Many of us with small farms often feel pulled in many directions. There are many jobs to do on a farm but not always enough help to do them all. Enter the Anatolian Shepherd.
Anatolian shepherds are a livestock guardian dog (LGD) who love to work protecting your farm.
Loyal and intelligent, they make a wonderful guardian for a homestead. Besides being known as a valued protector, they are calm, observant, and a friendly pet with their immediate family.
What Are Livestock Guardian Dogs?
Dogs are often categorized by the jobs they do. Some breeds are called working dogs by the American Kennel Club, and many of these breeds make good livestock guardians.
The LGD is one of the various breeds of dogs that live outside and protects livestock from predators.
Some popular LGD’s are the Great Pyrenees, sheepdogs, and mastiffs (there are several varieties of each breed). They typically live in the fields or barns with farm animals.
To protect your homestead, these dogs patrol, mark their territory, bark, and warn you of any potential threats and possibly engage the “enemy” in a confrontation. These are all normal behaviors that they should be allowed.
My experience is that many LGD’s are not well suited as house dogs. We have had several different breeds, and it often makes them quite upset to be confined to the house and not able to do their job.
One time during a severe winter storm, I brought the dogs all in the house. They spent the time running back and forth between me and the door. They were not happy!
The Anatolian Shepherd is a large rugged-looking dog that can weigh up to 150 pounds. They are approximately 26-28 inches tall at the shoulder.
They are an old breed with a long history. Stemming from Asia Minor and Eastern Turkey, these dogs have been bred to protect flocks for many thousands of years. They’ve been written about in the bible and painted on cave walls.
Anatolians didn’t start coming to the US until the 1950s. They gained popularity in 1973 when the Endangered Species Act was established, and farmers wanted to protect their flocks without harming endangered animals.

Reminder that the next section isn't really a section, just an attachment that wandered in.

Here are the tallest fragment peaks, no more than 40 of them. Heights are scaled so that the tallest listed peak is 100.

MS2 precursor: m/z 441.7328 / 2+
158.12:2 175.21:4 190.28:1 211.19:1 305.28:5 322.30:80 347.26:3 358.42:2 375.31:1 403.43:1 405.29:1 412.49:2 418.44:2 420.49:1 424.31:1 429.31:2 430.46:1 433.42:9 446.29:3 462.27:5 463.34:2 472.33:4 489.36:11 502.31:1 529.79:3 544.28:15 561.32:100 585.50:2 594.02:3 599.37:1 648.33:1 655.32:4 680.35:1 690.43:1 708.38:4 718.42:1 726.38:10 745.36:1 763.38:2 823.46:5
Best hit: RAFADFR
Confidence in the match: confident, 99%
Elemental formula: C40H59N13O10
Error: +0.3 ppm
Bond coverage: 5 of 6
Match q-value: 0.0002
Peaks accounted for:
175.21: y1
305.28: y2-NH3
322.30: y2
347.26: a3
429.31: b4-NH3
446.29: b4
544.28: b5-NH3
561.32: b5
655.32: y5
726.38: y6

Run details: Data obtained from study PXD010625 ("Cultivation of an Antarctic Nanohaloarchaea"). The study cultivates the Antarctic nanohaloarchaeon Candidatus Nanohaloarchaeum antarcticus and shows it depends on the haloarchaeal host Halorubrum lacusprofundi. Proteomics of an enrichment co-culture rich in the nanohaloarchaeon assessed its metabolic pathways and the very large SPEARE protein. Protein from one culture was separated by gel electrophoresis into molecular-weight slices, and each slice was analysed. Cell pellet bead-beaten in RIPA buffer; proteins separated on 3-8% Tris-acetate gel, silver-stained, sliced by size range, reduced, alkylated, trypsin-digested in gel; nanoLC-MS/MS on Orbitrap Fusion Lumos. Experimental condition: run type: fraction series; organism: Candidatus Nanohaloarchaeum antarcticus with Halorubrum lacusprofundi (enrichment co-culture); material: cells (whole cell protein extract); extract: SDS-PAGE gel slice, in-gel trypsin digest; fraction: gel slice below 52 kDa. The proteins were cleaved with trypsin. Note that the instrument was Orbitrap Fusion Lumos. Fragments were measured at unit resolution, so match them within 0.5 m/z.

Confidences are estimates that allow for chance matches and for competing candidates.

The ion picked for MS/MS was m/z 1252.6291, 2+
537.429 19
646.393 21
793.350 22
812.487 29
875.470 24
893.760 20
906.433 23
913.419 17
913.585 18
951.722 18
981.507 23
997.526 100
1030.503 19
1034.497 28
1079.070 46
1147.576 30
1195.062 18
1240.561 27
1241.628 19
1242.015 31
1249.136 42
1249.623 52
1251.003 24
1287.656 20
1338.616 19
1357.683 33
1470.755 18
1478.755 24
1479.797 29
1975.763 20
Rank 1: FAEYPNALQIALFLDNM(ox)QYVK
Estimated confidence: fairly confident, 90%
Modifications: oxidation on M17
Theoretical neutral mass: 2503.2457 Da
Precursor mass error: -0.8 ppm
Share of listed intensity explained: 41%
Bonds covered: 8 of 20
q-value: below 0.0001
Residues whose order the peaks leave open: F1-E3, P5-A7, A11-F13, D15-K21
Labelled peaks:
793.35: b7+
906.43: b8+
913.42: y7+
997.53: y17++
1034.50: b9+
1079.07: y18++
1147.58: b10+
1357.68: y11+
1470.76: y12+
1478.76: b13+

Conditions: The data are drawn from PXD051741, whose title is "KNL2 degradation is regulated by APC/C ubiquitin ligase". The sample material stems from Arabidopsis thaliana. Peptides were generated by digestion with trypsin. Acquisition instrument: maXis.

The answer was for farmers to start using livestock guardian dogs.
They are also used in Namibia’s Cheetah Conservation program to protect both the cheetah and farmers’ livestock.
Caring for Anatolian Shepherds
Once you bring your Anatolian shepherd home, you have to make sure that they are well cared for. Here are the basics.
Good nutrition is vital for a dog that is on the go and always working. You can purchase high-end commercial dog food or make your own. If you make your own dog food you need to take care that it covers all the dog’s nutritional needs. Talk to your vet about a diet for your dog.
It’s important to feed a high-quality meal but not too much food. Overfeeding can cause health issues that shorten the lifespan of these dogs.
Establishing a good feeding routine is also important. Feed the puppy out at the barn and not in the house. However, give them a private eating location where other animals won’t help them eat.
With good nutrition, an Anatolian will live an average of 13-15 years.
The Anatolian can come in a “short” or “rough” coat. Rough is a fancy word for long. Coming from such a cold area of the world the Anatolian coat is necessarily thick to keep them warm.
They actually have two layers of the coat. An undercoat and an outercoat. The coat will vary from one to four inches long.
The Anatolian loses some hair throughout the year. Typically, they shed their top hairs all year round and the undercoat twice a year. A good brushing will help the old hair fall out.
It’s important to give them a good brushing occasionally to prevent the hair from forming thick mats. The matted hair can pull at the skin causing irritation and possibly infection.
Anatolians have long nails and are good diggers. Check their nails every couple of weeks to make sure they aren’t too long. Toenails that are too long can cause problems with movement putting a strain on the muscles. They can also get snagged on something out in the field.